Assessing market value Part 3: The market and your choices

Welcome to the final instalment of my series about accurately assessing a property’s market value.

In my earlier videos and blogs, I discussed the essential elements for determining land value and considerations related to the house and improvements. If you haven’t seen this content, please click this link and check out parts one and two of the series.

So, this week it’s about assessing the influence of the market on a property’s value and why you might choose to be more, or less, bullish with your offer.

The three influencers

I want to look at three elements which affect the fair value of a property, both to you and to the open market.

First up is the granular market sector.

Property markets are driven by the economic fundamentals of supply and demand, but what some people fail to realise is that you must study these at a micro, not macro, level.

When media talks about the current market being all doom and gloom, they’re looking at very broad data normally encompassing entire regions or states. Some even publish metrics for the whole of Australia!

That’s fine for selling papers and attracting eyeballs to a website, but professionals know that you need to understand the data specific to your subject property if you want to make an informed decision on whether to secure it.

If there’s an imbalance between supply and demand for the particular property type, price point and location you’re interested in, that market will rise or fall regardless of what’s happening in other parts of the country.

The second element is the emotional value you place on a home. If, as the buyer, you have an emotional connection to a property you want to live in, that will factor into your offer considerations. Some may say you should be unemotional or you might pay too much. However, if during the inspection you get a gut response that has you looking forward to arriving home here every day, enjoying time with the family and walking to your favourite leisure spots, don’t ignore it. It’s not necessarily a bad thing to be willing to go the extra mile when securing a home that feels right for you, so long as you have guidance from an unemotional advisor such as a buyer’s agent. They can find a balance point for your offer that shows you’re serious about purchasing without giving away too much dough in the process.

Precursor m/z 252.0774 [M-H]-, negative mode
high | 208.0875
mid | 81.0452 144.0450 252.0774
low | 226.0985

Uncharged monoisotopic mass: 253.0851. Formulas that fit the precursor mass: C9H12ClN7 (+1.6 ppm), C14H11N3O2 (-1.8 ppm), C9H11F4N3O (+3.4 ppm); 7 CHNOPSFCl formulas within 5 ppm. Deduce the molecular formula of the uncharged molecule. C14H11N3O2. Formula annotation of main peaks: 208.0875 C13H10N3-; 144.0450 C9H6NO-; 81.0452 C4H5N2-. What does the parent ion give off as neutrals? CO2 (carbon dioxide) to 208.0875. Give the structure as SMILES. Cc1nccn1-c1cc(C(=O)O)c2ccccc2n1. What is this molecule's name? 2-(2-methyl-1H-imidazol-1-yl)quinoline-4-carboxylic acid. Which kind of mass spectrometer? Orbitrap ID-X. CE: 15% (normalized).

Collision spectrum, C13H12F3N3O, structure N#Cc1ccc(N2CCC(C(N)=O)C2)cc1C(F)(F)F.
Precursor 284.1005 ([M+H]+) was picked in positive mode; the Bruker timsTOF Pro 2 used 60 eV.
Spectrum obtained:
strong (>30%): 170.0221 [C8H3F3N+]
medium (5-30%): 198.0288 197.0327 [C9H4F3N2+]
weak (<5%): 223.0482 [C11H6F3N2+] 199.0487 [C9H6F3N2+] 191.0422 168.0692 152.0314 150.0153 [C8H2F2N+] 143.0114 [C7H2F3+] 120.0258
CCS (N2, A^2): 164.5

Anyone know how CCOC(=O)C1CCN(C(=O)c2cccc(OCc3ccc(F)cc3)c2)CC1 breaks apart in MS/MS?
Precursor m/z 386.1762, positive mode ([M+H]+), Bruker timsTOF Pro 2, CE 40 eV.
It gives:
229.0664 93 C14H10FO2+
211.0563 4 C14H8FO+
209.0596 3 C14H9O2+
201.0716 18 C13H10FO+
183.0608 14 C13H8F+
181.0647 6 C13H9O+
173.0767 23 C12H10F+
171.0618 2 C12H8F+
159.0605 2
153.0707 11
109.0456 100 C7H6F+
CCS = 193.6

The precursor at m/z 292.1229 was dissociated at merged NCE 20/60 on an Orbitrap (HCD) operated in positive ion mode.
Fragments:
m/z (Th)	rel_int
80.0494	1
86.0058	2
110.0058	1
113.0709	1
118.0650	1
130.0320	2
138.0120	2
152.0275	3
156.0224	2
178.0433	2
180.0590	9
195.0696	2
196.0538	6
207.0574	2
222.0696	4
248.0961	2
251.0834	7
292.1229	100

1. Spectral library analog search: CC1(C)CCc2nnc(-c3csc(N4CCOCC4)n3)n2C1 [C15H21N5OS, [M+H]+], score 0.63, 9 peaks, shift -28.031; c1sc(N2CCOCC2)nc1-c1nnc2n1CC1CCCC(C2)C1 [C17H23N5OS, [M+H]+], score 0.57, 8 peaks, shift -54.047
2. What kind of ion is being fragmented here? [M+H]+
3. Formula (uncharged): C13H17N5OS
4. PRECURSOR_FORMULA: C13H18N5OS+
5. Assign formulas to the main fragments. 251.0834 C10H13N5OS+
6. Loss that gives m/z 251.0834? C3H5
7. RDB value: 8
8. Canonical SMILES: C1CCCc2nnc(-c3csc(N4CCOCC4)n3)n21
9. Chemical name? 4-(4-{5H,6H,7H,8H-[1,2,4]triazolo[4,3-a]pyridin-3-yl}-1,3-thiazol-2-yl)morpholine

The third consideration is in the same vein as emotion and I describe this one as “purpose”. Finding a home that ticks every one of your wish-list boxes is hard. You will have obviously written down your list of “must haves” and additional elements that would be nice to have. Perhaps you’re a family of five and space will be a premium consideration with the ability for the kids to escape to their own living room. Maybe it has to be within a certain school zone or must have undercover parking for three cars.

If you unearth a home that meets your brief to a T, it would be perfectly fine to extend yourself in some way to secure it.

A recent example

The influence of these three factors was brought into stark contrast by a recent transaction we handled.

We had been offered an off-market opportunity that was ideal for our client. It was a character Queensland home that had been fully renovated and was on an 800 square metre block. It had separate living spaces plus a pool and was exactly what our buyer had imagined.

We were in negotiations with the agent and had come to an impasse on price. What we were offering and what the vendor wanted seemed too far apart and the selling agent was suggesting we drop the deal and let the seller take it to auction.

Our client knew that the average Days On Market (DOM) in the suburb was 62. They reasoned that, based on the DOM figure, walking away was a good idea, because 60 days later they could purchase at a discount.

But I needed more information, so I did a little research.

I looked specifically for similar homes in the suburb and studied listing volumes, transaction numbers and average DOM. It turns out that only five properties that would meet the client’s brief had come onto the market over the past two years. In addition, the homes that sold had an average DOM of 14 days.

This valuable information helped us and the client decide that if we let this opportunity go to open market it would garner a lot of interest and likely sell prior to the auction at above what they were currently asking.

In the end, our clients were very happy to secure the property before others even saw it.

Assessing the value of a property both to the market and to you personally is crucial in the home buying process. As a buyer’s agent, we can take a clinical, technical look at a property’s market value. We also determine how well it meets your criteria and whether it’s worth paying a slight premium now to avoid long-term disappointment.